4. the act, practice or processing of personal data is done or engaged in by an entity with links to the Philippines, with due consideration to international law and comity, such as, but not limited to, the following:

    1. use of equipment located in the country, or maintains an office, branch or agency in the Philippines for processing of personal data
    2. a contract is entered in the Philippines
    3. a juridical entity unincorporated in the Philippines but has central management and control in the country
    4. an entity that has a branch, agency, office or subsidiary in the Philippines and the parent or affiliate of the Philippine entity has access to personal data.

Impact on businesses – local or foreign

The NPC has initially determined the business sectors or institutions processing personal data and operating in the Philippines as PICs and PIPs. To ensure compliance, business entities should conduct assessment and evaluation of their respective organisations.


Rule XIII of the IRR specifies the penalties for violations pertaining to personal information and sensitive personal information that include unauthorised processing, access due to negligence, improper disposal, processing for unauthorised purposes, unauthorised access or intentional breach, concealment of security breaches, malicious disclosure, and unauthorised disclosure.

There are corresponding fines and periods of imprisonment for each of these violations, ranging from P100,000 to P5,000,000 and six months to seven years imprisonment.


The IRRs allowed for a one-year period (ending on 8 September 2017) within which PICs and PIPs had to appoint a Data Protection Officer. This is done by submitting a notarised DPO reporting form with supporting documents. In NPC Advisory No. 2017-01 (Designation of Data Protection Officers), a DPO should have the following qualifications:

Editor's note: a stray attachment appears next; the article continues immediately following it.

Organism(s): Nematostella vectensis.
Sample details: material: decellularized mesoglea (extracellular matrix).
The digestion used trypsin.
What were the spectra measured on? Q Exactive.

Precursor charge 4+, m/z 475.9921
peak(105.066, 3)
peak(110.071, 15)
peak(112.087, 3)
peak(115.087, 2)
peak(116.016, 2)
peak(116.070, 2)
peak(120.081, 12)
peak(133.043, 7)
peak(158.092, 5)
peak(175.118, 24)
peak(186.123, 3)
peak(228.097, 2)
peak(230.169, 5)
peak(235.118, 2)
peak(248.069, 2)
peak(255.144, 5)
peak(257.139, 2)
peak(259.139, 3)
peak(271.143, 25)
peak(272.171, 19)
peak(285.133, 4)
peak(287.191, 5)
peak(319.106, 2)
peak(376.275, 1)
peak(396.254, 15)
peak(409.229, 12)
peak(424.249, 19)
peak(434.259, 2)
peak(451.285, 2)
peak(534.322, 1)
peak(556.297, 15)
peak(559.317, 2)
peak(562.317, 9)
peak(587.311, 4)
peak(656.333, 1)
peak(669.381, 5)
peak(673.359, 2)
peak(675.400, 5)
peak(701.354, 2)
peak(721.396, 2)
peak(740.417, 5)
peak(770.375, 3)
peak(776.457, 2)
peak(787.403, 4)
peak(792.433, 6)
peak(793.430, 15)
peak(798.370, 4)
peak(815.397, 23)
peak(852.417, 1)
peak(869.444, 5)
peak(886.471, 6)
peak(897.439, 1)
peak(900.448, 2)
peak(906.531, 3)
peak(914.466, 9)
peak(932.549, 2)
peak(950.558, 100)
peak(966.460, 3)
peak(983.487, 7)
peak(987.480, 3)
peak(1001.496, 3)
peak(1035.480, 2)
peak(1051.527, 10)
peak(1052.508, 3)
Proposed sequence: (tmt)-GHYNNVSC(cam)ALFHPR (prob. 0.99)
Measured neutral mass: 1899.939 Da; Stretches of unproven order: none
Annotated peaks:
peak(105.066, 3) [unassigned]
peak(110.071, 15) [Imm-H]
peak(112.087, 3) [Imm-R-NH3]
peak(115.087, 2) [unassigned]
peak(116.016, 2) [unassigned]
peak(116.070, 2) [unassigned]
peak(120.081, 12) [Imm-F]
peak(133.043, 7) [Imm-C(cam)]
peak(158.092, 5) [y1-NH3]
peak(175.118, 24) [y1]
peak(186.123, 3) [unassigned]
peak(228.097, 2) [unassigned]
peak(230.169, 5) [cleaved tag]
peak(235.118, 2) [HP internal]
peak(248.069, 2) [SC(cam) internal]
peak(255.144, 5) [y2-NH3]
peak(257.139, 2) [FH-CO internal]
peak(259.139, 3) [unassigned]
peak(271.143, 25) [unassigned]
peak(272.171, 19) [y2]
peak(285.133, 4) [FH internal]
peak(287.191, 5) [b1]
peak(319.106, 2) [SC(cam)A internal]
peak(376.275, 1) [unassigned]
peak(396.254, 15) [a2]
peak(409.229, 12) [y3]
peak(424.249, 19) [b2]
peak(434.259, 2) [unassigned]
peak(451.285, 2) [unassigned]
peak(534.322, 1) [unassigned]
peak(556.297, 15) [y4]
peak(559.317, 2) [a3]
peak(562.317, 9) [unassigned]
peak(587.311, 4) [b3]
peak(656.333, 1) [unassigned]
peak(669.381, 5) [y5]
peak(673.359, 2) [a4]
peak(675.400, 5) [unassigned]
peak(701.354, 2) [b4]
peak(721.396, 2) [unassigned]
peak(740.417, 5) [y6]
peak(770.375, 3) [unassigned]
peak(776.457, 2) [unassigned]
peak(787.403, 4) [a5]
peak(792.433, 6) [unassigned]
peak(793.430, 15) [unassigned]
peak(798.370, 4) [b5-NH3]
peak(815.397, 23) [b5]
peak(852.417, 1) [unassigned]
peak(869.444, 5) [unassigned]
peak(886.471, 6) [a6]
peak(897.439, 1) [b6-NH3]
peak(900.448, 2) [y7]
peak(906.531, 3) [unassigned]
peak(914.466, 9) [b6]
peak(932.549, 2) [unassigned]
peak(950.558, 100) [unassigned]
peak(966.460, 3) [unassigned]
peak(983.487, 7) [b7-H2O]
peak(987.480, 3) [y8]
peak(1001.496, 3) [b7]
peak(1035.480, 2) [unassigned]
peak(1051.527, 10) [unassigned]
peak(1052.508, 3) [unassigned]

1. Expertise in relevant privacy or data protection policies and practices
  2. Sufficient understanding of their organisation's processing operations, information systems, data security, and/or data protection needs
  3. A full-time or organic employee of the personal information controller or processor, as applicable
  4. A regular or permanent employee of the personal information controller or processor, as applicable, who should hold at least a 2-year employment contract with his or her organisation, and
  5. Independent in the exercise of his or her functions such that the performance of his or her duties will not give rise to a conflict of interest.

Organisations covered by the requirement to register their data processing systems with the NPC should also prepare for the 8 March 2018 deadline for phase two of the registration process. In line with the requirements of the IRR of the Data Privacy Act of 2012, and subject to additional requirements as may be imposed by the NPC, covered entities should prepare the following information and documents:

  1. The name and address of the personal information controller or personal information processor, and of its representative, if any, including their contact details
  2. The purpose or purposes of the processing, and whether processing is being done under an outsourcing or subcontracting agreement
  3. A description of the category or categories of data subjects, and of the data or categories of data relating to them
  4. The recipients or categories of recipients to whom the data might be disclosed
  5. Proposed transfers of personal data outside the Philippines
  6. A general description of privacy and security measures for data protection
  7. Brief description of the data processing system
  8. Copy of all policies relating to data governance, data privacy, and information security
  9. Attestation to all certifications attained that are related to information and communications processing, and
  10. Name and contact details of the DPO.

Any automated processing operation, where processing is the sole basis of making decisions that would significantly affect the data subject, must also be notified.

The content of this article is intended to provide a general guide to the subject matter. Specialist advice should be sought about your specific circumstances.